Tuyet Nhung from Krong Village

Discover the touching beauty of the Po thi Festival in Vietnam’s Central Highlands

“Oh Gods, Oh Spirits of our Ancestors! Rise upon our sacred graveyard and welcome the spirit of the atâo (the deceased). We host this final send-off today to escort the atâo to the other world. Three years have passed since the atâo’s body decayed with the rotten trees. They have cast their bracelets and withdrawn their axes. They are committed to marital ties no longer. Oh Gods, please welcome the atâo and support them as a child entering a new world. Oh Gods, Oh Spirits, I call upon thee!”

A man carves wooden tomb statues

Prayers to the gods and ancient spirits mixed with the sounds of cymbals and gongs to form a bewitching cacophony, drawing young men and women into an unrelenting soang dance. Sympathetic hands reached out as if clinging to lost time, liquor was passed among the men, and warm tears streamed down the cheeks of the women. Everything came together as the village eagerly escorted the atâo back to their ancestors in a traditional Po thi (send-off) Festival during the  off-peak season after harvest time at a necropolis in Vietnam’s Central Highlands.

Per tradition, ethnic minority people such as the Jrai, Ede, Bahnar, and Sedang preserve “the soul of the dead” and tend a departed loved one’s grave for one to three years – or sometimes up to five years – after burial. After their grief has subsided, the family hosts a send-off ceremony. Community members bring alcohol, rice, or sacrificial animals, offer their condolences, mourn the deceased, and help to prepare the ceremony to assuage the family’s grief.

At the end of the send-off ritual the villagers sound their gongs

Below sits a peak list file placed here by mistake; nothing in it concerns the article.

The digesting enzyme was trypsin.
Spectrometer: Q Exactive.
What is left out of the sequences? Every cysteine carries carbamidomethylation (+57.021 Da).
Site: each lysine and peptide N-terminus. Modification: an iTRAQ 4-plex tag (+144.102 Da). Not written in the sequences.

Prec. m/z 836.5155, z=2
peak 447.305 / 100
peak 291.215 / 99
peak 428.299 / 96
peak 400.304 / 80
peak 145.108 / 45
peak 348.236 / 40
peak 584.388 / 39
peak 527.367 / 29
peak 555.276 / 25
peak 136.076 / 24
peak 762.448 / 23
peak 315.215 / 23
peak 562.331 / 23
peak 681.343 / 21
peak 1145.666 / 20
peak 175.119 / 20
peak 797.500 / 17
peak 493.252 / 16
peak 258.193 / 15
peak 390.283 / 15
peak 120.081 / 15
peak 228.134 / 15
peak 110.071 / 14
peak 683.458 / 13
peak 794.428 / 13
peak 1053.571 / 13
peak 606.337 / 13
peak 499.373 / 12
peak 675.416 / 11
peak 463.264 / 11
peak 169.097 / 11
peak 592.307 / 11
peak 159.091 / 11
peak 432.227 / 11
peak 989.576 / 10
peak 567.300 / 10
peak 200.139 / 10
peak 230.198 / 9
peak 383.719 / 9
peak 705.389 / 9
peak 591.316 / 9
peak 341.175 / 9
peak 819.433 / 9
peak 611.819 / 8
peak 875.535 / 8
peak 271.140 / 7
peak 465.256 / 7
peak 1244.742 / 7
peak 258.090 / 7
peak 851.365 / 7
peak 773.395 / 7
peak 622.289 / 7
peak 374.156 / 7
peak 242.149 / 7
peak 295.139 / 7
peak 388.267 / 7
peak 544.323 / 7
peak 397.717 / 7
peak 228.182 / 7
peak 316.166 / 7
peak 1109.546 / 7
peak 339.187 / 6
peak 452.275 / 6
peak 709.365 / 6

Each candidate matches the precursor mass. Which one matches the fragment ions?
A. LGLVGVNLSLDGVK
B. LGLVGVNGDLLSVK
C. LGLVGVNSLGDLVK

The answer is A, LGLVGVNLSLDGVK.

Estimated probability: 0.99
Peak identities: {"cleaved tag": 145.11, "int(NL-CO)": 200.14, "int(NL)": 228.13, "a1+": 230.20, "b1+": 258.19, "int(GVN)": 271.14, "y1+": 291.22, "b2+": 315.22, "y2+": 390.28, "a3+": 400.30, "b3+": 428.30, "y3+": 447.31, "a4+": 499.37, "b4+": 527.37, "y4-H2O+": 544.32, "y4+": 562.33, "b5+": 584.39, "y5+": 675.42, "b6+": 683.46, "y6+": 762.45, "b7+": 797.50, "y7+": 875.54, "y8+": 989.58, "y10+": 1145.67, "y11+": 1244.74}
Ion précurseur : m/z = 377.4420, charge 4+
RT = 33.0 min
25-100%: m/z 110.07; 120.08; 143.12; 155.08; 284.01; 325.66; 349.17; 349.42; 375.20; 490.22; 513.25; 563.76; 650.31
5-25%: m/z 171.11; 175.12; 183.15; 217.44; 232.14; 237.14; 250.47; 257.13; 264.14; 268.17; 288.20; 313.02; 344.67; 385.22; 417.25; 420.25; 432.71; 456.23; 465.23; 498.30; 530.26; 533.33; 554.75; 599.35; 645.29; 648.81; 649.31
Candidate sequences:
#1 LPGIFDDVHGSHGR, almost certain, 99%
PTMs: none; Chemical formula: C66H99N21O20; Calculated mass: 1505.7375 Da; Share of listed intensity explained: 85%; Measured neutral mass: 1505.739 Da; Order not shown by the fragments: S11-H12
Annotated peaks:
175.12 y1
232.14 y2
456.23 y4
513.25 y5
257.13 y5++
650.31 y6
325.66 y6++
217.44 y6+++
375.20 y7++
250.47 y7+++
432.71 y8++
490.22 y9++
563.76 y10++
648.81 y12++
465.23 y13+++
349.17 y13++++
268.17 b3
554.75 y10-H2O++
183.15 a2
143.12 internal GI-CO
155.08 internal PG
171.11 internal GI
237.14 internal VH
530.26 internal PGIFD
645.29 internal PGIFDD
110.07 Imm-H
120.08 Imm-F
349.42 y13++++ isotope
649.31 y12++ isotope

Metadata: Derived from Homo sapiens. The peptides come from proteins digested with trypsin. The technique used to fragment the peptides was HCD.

Before the send-off ceremony, burly men find the sturdiest trees, which talented artisans carve into wooden sculptures of various shapes and forms. The sculptures take the shapes of animals, inanimate objects, a person lost in thought or grief, a village chief smoking a pipe, a pregnant lady, shirtless children frolicking, even men and women in the height of intimacy. The sculptures are then erected alongside a bamboo pole, and a sepulcher is built. After the send-off ritual is finished, the villagers sound their gongs and join in the soang dance, a masquerade around the sepulcher. They dine together at the sepulcher for the first and last time. The send-off usually lasts for at least two days. It is forbidden to take any food, drink, or tributes dedicated to the atâo from their sepulcher. They are the atâo’s property, belong to the atâo’s world, and are completely off-limits to the living.

An elderly woman tends the graves daily before the start of the Po thi Festival

After the final send-off ceremony, rituals around the grave cease. As the atâo’s body has returned to the gods, their souls go to the “phan” world – the world of the “yang atâo” (the ancestors) to embark on their new journey. The atâo’s soul may proceed to the reincarnation cycle, be reborn into an infant’s body, and start its life anew among the living.

Statues of an intimate couple signify a wish for rebirth

The Po thi Festival is a significant event in the ceremonial life cycle practices of the Central Highlands. It honors the belief that death is not a complete annihilation but the beginning of a new journey. Only after the Po thi ceremony will the atâo peacefully return to their ancestors or be reborn. As soon as the living have completed their tasks, all entanglements with the atâo will end. They are free to remarry or move on with their lives. The humanity of the Po thi Festival not only displays a unique concept of life and death but also depicts the altruism and compassion of the Central Highlands’ ethnic minority communities.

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